May 13, 2008

The U.S. Engineering Gap

A recent article from Tech Careers ( discusses the declining number of US engineering degrees being awarded.

“"The problems have taken root and they will be difficult to deal with," said Richard Heckel, founder and technical director of Engineering Trends, a consulting firm specializing in engineering education.”

”Small but steady declines in bachelor's degrees have occurred in the past three academic years. In 2004-05, some 76,632 engineering bachelor's degrees were awarded. In 2005-06, the number dropped slightly to 76,301. In 2006-07, it again decreased to 75,113.”

”Increases in undergraduate enrollment occurred in freshmen classes in fall 2006, but second-, third- and fourth-year enrollments declined. That means the pattern of slowly declining degree numbers should continue for another three or four years, Heckel said.”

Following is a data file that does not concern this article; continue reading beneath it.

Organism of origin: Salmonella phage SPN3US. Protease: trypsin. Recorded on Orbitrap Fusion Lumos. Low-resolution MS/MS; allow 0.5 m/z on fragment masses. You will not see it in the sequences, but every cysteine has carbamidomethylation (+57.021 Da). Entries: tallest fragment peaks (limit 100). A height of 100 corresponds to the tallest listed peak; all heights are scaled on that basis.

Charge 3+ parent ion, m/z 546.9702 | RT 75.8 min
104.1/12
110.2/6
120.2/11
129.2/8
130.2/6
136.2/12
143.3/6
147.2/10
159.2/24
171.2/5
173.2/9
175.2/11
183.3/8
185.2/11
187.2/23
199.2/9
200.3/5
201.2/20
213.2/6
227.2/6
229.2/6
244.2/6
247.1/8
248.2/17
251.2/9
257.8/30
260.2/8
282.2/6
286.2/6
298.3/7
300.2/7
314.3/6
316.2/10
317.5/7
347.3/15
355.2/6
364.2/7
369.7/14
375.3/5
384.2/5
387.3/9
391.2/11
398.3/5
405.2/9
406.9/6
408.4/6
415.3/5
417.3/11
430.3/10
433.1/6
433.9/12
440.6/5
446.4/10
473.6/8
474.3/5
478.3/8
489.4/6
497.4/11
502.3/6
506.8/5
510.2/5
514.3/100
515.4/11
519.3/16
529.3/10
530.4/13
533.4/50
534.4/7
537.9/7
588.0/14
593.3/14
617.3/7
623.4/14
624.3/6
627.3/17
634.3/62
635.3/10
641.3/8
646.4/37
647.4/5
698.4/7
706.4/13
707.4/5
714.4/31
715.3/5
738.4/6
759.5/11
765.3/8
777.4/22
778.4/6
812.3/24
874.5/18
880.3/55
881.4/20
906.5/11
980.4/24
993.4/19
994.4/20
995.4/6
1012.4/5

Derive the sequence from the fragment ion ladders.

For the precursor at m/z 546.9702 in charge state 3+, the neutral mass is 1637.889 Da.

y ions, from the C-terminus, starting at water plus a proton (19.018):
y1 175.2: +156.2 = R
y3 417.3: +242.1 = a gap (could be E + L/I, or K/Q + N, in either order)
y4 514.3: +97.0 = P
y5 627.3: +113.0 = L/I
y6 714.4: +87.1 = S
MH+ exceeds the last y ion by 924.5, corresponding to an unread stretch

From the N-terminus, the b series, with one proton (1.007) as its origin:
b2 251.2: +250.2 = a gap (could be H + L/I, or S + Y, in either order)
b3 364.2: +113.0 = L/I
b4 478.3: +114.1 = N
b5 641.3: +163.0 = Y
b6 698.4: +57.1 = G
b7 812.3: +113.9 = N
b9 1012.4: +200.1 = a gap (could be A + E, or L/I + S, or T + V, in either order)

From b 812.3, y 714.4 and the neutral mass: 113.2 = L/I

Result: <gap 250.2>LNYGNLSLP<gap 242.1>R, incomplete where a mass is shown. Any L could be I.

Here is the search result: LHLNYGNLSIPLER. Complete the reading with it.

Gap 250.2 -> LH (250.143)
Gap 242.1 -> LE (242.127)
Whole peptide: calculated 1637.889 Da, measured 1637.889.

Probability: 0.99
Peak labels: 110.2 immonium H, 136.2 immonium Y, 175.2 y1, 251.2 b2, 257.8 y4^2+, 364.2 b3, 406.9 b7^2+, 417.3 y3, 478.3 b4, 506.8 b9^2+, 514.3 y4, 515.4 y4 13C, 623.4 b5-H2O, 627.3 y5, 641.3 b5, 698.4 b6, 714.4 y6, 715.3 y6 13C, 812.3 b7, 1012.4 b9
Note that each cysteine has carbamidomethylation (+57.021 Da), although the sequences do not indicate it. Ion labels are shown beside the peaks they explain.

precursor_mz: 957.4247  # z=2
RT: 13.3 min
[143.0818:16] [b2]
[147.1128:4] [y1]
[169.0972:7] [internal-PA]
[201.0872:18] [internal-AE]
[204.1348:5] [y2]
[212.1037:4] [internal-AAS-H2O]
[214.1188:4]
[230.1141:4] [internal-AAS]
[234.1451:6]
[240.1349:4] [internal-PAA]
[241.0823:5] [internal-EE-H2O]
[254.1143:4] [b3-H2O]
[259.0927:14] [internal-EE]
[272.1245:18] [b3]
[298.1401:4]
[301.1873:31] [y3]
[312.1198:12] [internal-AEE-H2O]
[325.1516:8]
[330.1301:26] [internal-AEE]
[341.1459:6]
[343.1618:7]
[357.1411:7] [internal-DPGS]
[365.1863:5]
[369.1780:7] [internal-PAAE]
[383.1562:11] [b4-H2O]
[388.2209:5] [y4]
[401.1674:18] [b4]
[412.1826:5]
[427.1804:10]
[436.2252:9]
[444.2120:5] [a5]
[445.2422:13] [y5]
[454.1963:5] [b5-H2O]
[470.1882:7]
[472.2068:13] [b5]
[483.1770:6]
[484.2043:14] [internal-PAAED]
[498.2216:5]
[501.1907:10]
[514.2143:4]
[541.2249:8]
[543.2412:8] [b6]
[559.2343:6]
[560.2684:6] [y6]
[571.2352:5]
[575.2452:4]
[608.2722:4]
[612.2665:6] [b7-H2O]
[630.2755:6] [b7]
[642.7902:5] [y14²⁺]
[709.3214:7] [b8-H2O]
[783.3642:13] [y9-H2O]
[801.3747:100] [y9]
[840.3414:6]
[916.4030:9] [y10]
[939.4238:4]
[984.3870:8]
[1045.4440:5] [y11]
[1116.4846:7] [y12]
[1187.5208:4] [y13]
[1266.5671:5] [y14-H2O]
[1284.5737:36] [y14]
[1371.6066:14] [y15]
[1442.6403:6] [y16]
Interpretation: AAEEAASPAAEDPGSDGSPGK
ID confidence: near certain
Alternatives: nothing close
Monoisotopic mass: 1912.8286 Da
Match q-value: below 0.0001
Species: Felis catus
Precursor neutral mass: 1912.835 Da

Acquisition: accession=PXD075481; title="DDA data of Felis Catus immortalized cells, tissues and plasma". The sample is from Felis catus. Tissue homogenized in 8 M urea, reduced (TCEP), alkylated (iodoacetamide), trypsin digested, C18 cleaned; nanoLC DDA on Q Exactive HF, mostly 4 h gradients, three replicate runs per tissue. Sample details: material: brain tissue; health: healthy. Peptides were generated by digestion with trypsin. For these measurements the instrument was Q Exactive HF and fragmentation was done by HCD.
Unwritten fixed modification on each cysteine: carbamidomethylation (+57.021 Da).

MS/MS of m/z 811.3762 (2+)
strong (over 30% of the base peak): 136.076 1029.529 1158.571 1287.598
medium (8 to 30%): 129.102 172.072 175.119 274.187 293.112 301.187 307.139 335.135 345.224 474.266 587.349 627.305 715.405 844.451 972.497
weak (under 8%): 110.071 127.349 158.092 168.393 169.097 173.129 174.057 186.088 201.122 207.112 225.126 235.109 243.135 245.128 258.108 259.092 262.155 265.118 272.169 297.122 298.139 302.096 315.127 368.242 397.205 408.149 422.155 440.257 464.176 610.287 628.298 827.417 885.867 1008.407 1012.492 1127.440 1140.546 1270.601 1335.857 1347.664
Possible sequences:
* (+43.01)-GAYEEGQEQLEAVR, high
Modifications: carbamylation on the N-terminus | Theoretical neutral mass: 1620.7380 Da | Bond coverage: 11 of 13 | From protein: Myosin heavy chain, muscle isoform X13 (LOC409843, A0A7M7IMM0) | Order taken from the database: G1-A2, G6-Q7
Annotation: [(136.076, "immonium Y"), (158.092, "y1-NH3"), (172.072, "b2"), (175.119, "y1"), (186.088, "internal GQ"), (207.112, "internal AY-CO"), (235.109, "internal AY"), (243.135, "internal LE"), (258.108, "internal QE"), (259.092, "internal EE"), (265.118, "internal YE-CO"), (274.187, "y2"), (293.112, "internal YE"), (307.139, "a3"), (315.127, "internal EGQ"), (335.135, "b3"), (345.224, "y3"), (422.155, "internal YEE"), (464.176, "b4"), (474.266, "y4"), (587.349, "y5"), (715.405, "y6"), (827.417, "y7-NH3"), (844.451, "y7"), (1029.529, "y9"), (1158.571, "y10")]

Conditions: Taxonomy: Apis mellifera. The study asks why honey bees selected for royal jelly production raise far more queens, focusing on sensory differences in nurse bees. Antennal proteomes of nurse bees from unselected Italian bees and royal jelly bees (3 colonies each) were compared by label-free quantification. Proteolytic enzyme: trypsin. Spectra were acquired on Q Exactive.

“A reduced rate of doctoral degrees should begin next year and continue for at least three years, Heckel added.”

Certainly, a reduced rate of engineering graduates is not a good sign for companies competing to attract and keep talent, although in the short run, the government could reverse this scenario through immigration policy.

Of note, is the fact that the decline in the number of students begins in the 2nd year of university, and continues thereafter. Isn’t it “normal” for there to be attrition for any degree granting program?

Is the modern engineering discipline no longer connecting with that particular subset of Gen Y that has a proclivity for the engineering discipline?

One wonders if this theme is likely to be repeated in other disciplines…

“Meanwhile, fewer available qualified engineers means more responsibility for the less-experienced, said Albert Helfrick, chair of electrical and systems engineering at Embry-Riddle Aeronautical University (Daytona Beach, Fla.)”

”The population of experienced engineers is aging, he said. "There's a serious problem in our country with people like me: gray-haired people who could retire tomorrow," Helfrick said. If large numbers do retire, the U.S. faces a severe engineering shortfall.”

Perhaps we are beginning to see the tip of the scarce-talent iceberg…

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